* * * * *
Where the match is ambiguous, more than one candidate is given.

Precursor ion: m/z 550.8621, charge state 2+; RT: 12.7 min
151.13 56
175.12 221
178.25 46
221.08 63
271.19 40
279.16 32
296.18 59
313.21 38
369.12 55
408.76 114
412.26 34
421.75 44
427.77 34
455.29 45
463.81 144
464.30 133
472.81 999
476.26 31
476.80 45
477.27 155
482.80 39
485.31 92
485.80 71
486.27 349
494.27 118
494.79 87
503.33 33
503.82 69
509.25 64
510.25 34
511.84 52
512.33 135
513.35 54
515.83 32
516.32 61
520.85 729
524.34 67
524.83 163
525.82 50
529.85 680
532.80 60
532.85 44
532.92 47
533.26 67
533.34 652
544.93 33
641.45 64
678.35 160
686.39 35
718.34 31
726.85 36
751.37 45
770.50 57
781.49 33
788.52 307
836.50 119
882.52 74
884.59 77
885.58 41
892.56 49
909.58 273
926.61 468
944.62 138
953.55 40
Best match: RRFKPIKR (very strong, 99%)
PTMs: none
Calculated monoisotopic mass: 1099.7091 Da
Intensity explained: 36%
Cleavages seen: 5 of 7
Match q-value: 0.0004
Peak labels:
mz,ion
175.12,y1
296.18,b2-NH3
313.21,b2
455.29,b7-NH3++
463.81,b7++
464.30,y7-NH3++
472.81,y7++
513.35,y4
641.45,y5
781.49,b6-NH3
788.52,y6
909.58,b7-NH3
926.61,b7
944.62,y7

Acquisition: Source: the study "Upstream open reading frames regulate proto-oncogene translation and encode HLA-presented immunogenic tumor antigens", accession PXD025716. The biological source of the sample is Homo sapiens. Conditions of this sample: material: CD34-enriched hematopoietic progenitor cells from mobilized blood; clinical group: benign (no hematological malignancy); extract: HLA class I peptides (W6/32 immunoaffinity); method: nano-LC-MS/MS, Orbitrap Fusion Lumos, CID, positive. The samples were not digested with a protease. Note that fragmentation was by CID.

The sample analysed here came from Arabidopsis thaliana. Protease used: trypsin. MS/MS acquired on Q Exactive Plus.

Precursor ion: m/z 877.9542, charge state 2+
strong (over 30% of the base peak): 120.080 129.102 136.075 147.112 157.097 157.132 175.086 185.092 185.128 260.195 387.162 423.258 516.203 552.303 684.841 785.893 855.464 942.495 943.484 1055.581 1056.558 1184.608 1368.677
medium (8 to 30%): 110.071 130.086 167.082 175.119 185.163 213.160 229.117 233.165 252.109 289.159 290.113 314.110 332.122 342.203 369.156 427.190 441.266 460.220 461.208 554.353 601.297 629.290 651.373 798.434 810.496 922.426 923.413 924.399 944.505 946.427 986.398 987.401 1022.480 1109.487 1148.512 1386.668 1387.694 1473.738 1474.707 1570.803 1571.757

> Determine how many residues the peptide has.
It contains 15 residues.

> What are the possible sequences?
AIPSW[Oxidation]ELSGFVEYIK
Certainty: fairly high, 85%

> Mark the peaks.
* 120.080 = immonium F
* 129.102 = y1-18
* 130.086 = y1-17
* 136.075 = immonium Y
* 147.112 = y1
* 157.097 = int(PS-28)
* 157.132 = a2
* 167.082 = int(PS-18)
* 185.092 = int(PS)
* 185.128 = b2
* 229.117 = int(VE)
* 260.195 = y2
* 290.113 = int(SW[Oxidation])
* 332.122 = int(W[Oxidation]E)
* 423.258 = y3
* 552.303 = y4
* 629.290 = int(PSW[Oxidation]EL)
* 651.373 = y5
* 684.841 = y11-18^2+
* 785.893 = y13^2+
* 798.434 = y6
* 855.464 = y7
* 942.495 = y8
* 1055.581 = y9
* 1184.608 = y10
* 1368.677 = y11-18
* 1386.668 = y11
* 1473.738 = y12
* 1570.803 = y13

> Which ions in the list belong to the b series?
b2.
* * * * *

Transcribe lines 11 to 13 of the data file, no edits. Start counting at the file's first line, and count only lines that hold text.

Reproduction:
369.12 55
408.76 114
412.26 34